Why Choose a 529 Plan?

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When planning your college saving strategy, you may wonder how a 529 compares to other options available, such as Coverdell education savings accounts, U.S. Savings Bonds, individual retirement accounts and insurance plans.

529 plans offer a combination of advantages not available from other options. These include state and federal tax advantages; high contribution and income limits; multiple investment choices; and flexibility with respect to age, income and residency.

529 plan features

  • Pay qualified higher education expenses, including tuition, fees, books, room and board, supplies and equipment
  • Use at public and private schools around the world, including graduate schools and many types of training programs
  • Open an account with a low minimum contribution (varies by state)
  • Contribute as often as desired — monthly to periodically
  • Select from a variety of options that may include investment accounts, prepaid tuition programs and FDIC–insured savings accounts (choices vary by state)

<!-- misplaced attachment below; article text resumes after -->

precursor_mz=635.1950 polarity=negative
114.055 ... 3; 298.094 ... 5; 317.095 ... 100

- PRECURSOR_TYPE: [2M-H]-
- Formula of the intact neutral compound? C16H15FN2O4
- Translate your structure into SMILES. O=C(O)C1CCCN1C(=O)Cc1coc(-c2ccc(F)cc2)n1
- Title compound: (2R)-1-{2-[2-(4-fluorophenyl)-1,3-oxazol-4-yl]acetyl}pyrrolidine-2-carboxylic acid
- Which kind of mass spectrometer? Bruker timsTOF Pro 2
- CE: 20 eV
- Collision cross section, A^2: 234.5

• Transfer to another beneficiary if original beneficiary does not use (varies by state)

Tax implications

  • When withdrawing 529 account funds, pay no federal or state taxes on the original contributions because you funded the account with after–tax money
  • Pay no federal or state taxes on earnings in the account when you use the 529 funds for qualified higher education expenses
  • May earn a tax deduction or credit for contributions in 34 states including Virginia
  • Make up to five years of contributions per beneficiary at one time gift–tax free under favorable federal gift tax rules. Your contributions are considered completed gifts for federal estate tax purposes.

Financial aid and scholarship considerations

  • Minimal impact on federal financial aid. Parent– or student–owned 529 plans are considered a parental asset by the FAFSA and assessed at a maximum 5.64 percent when determining the expected family contribution. Distributions from parent– or student–owned accounts also are excluded in the following year’s financial aid calculations.
  • Withdraw funds penalty–free for scholarships and other qualified uses. Income tax on the interest and state taxes may still apply.

Other benefits

  • No income limits
  • No beneficiary age limits (except for prepaid tuition programs) (may vary by state)
  • Maximum account balance per beneficiary set by each state’s plan
  • No annual contribution limit (gift tax–exclusion limits still apply)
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